So I see this as TWO separate things that each need addressing:

1) Helping your horse
2) Helping your amygdala

And I've listed them the wrong way around - in terms of order of priority! 😜

A good analogy: If you're in an aircraft and the cabin depressurises, the first oxygen mask you get from overhead should be put on your own face - and then you can get other oxygen masks down to help other people. This maximises your own usefulness in a situation - even though you have to put yourself first (which we've often been conditioned to believe is always selfish, but not so).

Because the problem is, when you're working with a horse, it picks up even the slightest hint of anxiety from you, and insecure horses, or even confident horses unsure about something in particular, will internalise it: "The person with me is nervous, oh no, there must be something dangerous around here!" The ability to rapidly read the moods and anxieties of others, and for the flight response to spread almost instantly through a group, is really important for a herd animal that evolved with predators - it maximised chances of survival.

Basically, you can't work effectively with a horse when you're anxious, or from the point when you become anxious around your horse. Reading anxiety in you (even if nothing happens in a particular lesson) reinforces to the horse that the world is a dangerous place, and it stacks the dice towards another bad experience for both of you. So you need to be ultra aware of when you've got your Confidence Pants on (loved that phrase, made me smile :)), and when they're starting to slip down! And be aware that you're trying to desensitise yourself, not just your horse.

Which I think is the much harder part than desensitising your horse... this is tricky stuff, as @Knave also related, and it takes patience and awareness and persistence and a whole lot of lateral thinking...working with your own emotions and anxieties is like herding cats, but it can be done.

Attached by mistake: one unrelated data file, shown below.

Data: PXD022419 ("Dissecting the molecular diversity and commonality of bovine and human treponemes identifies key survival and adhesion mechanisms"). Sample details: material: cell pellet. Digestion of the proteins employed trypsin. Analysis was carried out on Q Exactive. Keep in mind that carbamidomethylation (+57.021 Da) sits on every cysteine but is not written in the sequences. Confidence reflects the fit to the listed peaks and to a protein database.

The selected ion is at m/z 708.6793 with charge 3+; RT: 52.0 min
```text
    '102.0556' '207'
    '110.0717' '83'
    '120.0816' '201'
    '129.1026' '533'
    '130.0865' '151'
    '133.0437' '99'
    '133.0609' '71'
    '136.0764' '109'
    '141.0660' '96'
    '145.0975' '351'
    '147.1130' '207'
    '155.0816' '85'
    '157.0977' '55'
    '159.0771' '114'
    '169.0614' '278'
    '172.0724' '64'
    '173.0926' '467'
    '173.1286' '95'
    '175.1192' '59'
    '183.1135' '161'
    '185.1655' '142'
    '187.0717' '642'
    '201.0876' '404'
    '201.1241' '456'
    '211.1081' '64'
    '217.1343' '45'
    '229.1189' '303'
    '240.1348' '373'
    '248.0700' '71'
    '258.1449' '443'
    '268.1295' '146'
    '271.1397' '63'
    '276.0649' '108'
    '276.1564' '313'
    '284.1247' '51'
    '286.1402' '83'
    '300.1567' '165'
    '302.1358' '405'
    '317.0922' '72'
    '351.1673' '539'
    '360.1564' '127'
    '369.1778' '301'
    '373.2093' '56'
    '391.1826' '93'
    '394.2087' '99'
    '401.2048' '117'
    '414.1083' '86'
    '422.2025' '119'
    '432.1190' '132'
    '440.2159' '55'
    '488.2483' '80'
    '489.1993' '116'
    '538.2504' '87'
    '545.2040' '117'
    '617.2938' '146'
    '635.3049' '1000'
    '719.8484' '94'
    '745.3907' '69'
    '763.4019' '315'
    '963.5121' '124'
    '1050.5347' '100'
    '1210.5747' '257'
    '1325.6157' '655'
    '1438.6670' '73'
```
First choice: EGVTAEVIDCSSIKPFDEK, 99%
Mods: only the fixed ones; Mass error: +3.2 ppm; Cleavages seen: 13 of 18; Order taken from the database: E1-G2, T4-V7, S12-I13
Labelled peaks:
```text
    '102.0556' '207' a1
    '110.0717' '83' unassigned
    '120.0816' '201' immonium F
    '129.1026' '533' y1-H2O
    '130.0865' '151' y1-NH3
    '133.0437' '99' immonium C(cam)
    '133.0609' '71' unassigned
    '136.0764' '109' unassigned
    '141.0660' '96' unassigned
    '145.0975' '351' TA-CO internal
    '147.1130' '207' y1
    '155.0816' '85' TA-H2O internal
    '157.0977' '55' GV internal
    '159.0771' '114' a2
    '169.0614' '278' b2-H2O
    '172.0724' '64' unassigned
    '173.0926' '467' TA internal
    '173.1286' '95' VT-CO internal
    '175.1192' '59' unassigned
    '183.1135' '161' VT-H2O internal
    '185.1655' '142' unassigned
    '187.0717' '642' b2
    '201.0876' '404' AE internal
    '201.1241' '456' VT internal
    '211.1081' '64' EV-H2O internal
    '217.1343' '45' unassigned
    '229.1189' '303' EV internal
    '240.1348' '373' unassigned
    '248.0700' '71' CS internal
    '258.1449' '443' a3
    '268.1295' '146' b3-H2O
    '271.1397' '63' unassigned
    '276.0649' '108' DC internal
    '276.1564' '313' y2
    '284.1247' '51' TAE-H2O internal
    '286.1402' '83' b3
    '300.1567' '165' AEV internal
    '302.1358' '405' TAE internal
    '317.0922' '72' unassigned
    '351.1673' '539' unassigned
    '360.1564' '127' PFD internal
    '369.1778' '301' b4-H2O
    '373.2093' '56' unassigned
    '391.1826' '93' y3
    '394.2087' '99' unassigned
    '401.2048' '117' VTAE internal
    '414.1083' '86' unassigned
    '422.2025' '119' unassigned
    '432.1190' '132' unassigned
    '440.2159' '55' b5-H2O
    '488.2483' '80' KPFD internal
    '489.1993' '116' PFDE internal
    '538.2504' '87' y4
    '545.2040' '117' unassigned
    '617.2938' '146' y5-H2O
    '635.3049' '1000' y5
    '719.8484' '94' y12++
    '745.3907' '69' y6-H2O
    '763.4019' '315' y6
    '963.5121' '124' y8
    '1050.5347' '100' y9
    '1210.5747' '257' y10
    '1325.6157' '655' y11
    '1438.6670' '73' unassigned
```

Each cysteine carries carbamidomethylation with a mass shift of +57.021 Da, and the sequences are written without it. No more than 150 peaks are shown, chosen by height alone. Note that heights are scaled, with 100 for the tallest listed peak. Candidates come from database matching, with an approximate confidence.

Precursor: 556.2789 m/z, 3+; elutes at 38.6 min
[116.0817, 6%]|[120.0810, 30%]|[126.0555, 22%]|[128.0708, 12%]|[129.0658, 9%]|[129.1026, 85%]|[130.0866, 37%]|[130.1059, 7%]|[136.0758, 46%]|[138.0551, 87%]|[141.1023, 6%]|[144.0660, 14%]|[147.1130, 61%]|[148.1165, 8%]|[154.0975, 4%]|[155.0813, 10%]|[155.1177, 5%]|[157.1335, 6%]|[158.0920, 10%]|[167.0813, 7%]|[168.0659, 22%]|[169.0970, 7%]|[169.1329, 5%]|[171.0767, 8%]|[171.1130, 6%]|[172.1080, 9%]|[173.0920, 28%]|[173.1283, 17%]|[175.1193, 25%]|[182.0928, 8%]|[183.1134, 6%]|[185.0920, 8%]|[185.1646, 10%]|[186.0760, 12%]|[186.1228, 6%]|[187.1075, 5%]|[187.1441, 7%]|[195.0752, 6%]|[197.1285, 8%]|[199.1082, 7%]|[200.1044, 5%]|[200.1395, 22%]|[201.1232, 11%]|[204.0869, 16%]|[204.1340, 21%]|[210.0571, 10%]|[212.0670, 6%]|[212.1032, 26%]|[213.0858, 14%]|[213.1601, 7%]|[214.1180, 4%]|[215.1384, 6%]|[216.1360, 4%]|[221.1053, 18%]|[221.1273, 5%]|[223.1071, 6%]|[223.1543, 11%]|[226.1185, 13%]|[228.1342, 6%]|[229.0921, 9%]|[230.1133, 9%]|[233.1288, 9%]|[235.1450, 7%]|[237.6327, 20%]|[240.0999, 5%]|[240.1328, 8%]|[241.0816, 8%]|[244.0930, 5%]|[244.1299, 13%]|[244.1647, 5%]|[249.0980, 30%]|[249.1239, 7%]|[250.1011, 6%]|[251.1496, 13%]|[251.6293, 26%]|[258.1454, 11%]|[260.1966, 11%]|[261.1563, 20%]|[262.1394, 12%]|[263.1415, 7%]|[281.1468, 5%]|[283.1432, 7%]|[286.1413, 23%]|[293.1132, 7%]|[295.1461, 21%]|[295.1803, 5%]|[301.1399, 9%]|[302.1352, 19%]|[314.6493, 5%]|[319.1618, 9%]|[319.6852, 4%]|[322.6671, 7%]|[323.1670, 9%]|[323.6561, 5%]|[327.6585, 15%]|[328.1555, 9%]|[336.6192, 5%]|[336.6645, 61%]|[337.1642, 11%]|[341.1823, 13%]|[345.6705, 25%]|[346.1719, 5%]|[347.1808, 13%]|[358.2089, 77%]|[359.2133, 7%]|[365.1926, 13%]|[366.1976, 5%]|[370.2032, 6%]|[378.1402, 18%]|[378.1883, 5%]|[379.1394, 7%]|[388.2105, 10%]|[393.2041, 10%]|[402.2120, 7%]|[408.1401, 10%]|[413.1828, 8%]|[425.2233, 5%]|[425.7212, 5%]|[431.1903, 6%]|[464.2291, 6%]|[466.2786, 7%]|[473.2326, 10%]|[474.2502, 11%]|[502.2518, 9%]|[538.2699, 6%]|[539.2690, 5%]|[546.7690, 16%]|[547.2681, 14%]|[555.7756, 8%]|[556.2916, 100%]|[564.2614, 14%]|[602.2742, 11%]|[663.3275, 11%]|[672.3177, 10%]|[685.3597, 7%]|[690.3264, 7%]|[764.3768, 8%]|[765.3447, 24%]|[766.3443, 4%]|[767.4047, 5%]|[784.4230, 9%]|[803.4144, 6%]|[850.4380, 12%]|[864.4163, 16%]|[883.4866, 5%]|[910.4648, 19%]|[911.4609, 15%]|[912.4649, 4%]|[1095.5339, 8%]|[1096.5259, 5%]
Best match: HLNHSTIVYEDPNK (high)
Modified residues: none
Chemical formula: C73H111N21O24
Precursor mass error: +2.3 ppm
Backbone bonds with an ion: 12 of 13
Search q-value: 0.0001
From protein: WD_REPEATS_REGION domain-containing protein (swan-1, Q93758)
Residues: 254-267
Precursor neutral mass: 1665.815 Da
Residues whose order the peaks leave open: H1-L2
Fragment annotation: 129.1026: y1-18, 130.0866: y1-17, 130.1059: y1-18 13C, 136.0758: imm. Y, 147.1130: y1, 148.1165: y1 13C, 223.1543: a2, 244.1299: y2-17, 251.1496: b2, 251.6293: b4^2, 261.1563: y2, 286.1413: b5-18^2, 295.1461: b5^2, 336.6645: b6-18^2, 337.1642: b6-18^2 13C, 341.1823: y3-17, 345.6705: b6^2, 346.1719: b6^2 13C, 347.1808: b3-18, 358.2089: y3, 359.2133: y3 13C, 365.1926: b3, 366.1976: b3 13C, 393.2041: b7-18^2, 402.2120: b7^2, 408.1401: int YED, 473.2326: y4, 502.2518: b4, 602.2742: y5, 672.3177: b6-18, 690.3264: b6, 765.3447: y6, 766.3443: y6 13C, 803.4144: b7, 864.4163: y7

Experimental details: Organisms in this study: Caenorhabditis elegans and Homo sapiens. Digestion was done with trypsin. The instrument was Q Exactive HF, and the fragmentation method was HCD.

You've got to become super-confident so you can give your nervous horse confidence. Sounds so easy and logical on paper, but is tricky! So one thing is to forestall and prevent as much as possible situations which become dangerous to you personally when working with your horse, so you don't get re-traumatised yourself and end up with even worse anxiety. This part is probably best as a group brainstorm, and involves lots of things like spending a lot of time with your horse in an area where it is in its comfort zone, and when you build your own confidence back, you can start taking the horse into more challenging scenarios (and I know this is extra difficult because of the unusual spooking patterns of your horse). Also though, consideration of where you are in relation to the horse - there's safer positions and less safe positions when ground handling, for example - and I always lead a nervous horse with me by their shoulder, so I can't be jumped on and should I get knocked sideways hard, at least I will be knocked out of the way of the horse. Ditto - I don't groundwork nervous horses in a halter, they have too much mechanical advantage that way - at the very least I run the lead rope over the front of the halter, like this...




First outing with super-spooky, very hydrophobic horse in 2009. He could turn on a thread and take off like a rocket at the drop of a hat when I first started working with him in unfamiliar environments (and I really had to watch my toes!). Notice that neither my friend nor I ever stand in harm's way when handling our horses in situations like this - we're by their shoulders. No looping the lead rope around hands, use both hands, use gloves if you have to to prevent rope burn, etc. We rode later on in that outing, but walked the horses around on leads first to desensitise them to the new area as a "herd" - it's easier for a person to give a green horse confidence when you're next to them than when you're riding, and usually also easier to stop them getting away from you in a panic. Both my friend and myself specialised since late childhood in re-training "difficult" horses (i.e. reactive, highly intelligent, independent types of animals) for our own use, and ended up with wonderful relationships with our adoptees, who were amazing horses to ride. Sadly both of these horses are deceased now, but I'm just in the early stages of saddle educating a relative of the dark horse above, who also happens to be super reactive and doesn't spook at many things, but spooks instantly at some things, like sudden unexpected noises!